At Moree I was also privileged to meet Auntie Shirley (front, above), the last person born at Terry Hie Hie, a mission, but also a very special place for the Gomaroi, who would be devastated to lose others like Leard Forest. As I showed her to a front row seat I felt like I was escorting royalty.
At chairperson Penny Blatchford’s enquiry, hands were raised in an overwhelming majority indication of wishes for a CSG-free community (Aunty Shirl certainly agrees, but is a little hard of hearing).
Further action meetings were planned in all four towns: the North-west will be an area to watch.
Next event in the region is the Leard Forest Listen Up on March 9-10, at the Frontline Action camp. See this good update from the camp and links about the event here.
Down here in my skybowl I have had isolated visits from birds I don’t usually see – just dropping in for a peek at how we poor groundhuggers live.
But I have never had a Wedge-tailed Eagle come calling at the house.
Last week this one flew into my yard and landed in a very large and spreading stringybark tree, just up the hill. The photo was taken from my verandah steps.
It was only there for about five minutes. I don’t know why it came so low and why it landed; the magpies usually hunt them out of our air space quite promptly.
When it took off, I was in awe of its skill in managing those huge and deeply flapping wings between the branches before it could get up and away.
I count this as a royal visit because to me the Wedgies are the kings here, as I wrote in this chapter of Mountain Tails.
A pair of Wedge-tailed Eagles lord it over these mountains, often accompanied by a third, presumably their young one. They circle overhead on the air currents, barely moving a wing. At times so high as to be mere floating specks, at others low enough for me to see their pale hooked beaks and the colours on their plumage; at heights in between, dark silhouettes of the distinctive wedge-shaped tail and the up-curved swoop of wings.
They seem to be the natural kings of the upper sky, effortlessly surfing the invisible currents, crossing from ridge to ridge, watching the clearings in the valleys far below for a rabbit or other small mammal. Their main mode of flight is thus elegantly languid, appearing to be almost lazy, yet it is absolutely economical, perfectly poised, ready to bundle themselves into an aerodynamic lightning bolt to hurtle earthwards after the prey detected by their extraordinary eyesight.
That eyesight is equivalent to mine — if I was using binoculars with 20 times magnification power!
Elaborate aerobatics are also used as foreplay, to impress the female partner. She plays hard to get, feigns nonchalance, now and then surfing the air currents on her back to briefly hold ‘hands’, link claws, with her slightly smaller suitor. When she gives in, her mate helps repair whichever of their several nests they have decided to use that year. She often has two young hatch, but usually only one survives to adulthood — by killing its sibling. So we shouldn’t complain about pushy brothers or sisters; at least they didn’t push us right out of a (probably very high) nest.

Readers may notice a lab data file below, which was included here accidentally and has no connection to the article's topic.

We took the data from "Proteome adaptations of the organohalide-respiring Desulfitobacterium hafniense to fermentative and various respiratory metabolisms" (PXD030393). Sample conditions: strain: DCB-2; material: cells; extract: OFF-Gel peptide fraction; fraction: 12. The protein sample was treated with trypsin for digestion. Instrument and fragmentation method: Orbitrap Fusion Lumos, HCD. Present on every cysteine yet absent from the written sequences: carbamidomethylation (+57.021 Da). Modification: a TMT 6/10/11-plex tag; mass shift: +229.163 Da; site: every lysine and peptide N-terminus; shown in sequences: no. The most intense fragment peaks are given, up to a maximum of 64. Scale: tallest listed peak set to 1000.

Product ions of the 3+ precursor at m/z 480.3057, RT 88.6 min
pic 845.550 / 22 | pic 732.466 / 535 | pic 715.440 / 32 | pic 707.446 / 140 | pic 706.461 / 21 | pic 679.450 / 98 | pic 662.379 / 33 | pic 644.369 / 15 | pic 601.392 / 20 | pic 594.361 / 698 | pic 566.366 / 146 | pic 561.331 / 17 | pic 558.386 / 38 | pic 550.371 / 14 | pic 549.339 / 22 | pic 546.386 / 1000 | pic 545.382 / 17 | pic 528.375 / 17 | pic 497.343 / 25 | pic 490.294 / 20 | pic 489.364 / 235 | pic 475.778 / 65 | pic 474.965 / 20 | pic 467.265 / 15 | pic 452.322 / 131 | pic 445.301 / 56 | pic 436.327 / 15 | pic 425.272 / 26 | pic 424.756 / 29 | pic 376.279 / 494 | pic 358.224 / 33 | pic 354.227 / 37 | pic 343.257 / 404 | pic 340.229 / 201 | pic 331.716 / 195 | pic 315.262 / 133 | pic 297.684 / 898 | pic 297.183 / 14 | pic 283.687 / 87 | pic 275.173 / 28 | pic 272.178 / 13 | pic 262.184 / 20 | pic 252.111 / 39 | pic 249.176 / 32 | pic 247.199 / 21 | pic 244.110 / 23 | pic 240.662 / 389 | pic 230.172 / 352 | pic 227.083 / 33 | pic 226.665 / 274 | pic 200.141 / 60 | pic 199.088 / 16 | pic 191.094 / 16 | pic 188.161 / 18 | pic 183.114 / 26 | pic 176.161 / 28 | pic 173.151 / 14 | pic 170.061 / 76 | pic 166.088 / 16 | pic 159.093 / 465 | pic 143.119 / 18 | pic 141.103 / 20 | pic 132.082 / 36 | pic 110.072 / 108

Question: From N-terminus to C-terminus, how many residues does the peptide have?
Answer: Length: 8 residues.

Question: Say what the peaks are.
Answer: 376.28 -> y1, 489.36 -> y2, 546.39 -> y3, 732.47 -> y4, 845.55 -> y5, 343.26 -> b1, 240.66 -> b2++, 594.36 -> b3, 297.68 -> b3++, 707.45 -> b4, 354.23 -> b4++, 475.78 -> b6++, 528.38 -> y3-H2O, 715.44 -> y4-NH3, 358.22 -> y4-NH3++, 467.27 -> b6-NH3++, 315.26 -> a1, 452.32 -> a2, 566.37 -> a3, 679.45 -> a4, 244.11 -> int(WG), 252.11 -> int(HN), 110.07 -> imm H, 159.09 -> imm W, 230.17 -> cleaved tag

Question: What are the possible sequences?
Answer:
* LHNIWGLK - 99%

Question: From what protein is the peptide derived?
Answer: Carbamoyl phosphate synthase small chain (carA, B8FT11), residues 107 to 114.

It’s that time of the year when the magpie young are relentlessly pursuing their parents, whining nonstop. They may be as big as the parents, but you can pick the young by their mottled brown and grey colouring; the adults’ crisply dashing colours are not actually just black and white if you look closely.
Other giveaways are the oft-open beak and the gimme-gimme whinge that comes out of it.
My more northerly friend Christa has lots of magpies in her riverside garden, but she also has a creature or two I don’t.
She sent this photo with the tale ‘The water dragon in my garden is chasing magpies who dare to take a bath in one of the large palmbowls. Loud magpie protests don’t stop him (her?) from charging again — until maggie takes to the air. ‘
‘But what,’ I replied, ‘is a water dragon?’
And this is her reply, the tale of her first encounter with a water dragon:
‘I had never seen it before. There it was at the corner of my garden where there were quite a lot of ripe coco palm fruits on the ground. The purple swamp hens like them. So do the dragons. Two hens were busily pecking fruit. This large and colourful one (I have been told the colouring has to do with the mating season — not sure if it’s true) charged at the two hens.
‘They fled down the river bank. I had just come out with the camera in hand to take photos of the hens. The dragon saw me and came at me at full speed. I have no idea whether he thought he could chase me away too or saw me as a source of food. Anyway, I got a bit frightened when it jumped up on the verandah, but managed to take this photo.’
And if dragons and magpies can’t live happily together in reality, Christa, being a bit of a whizz with Photoshop as well as a camera, has created a fantasy union — the Dragonpie!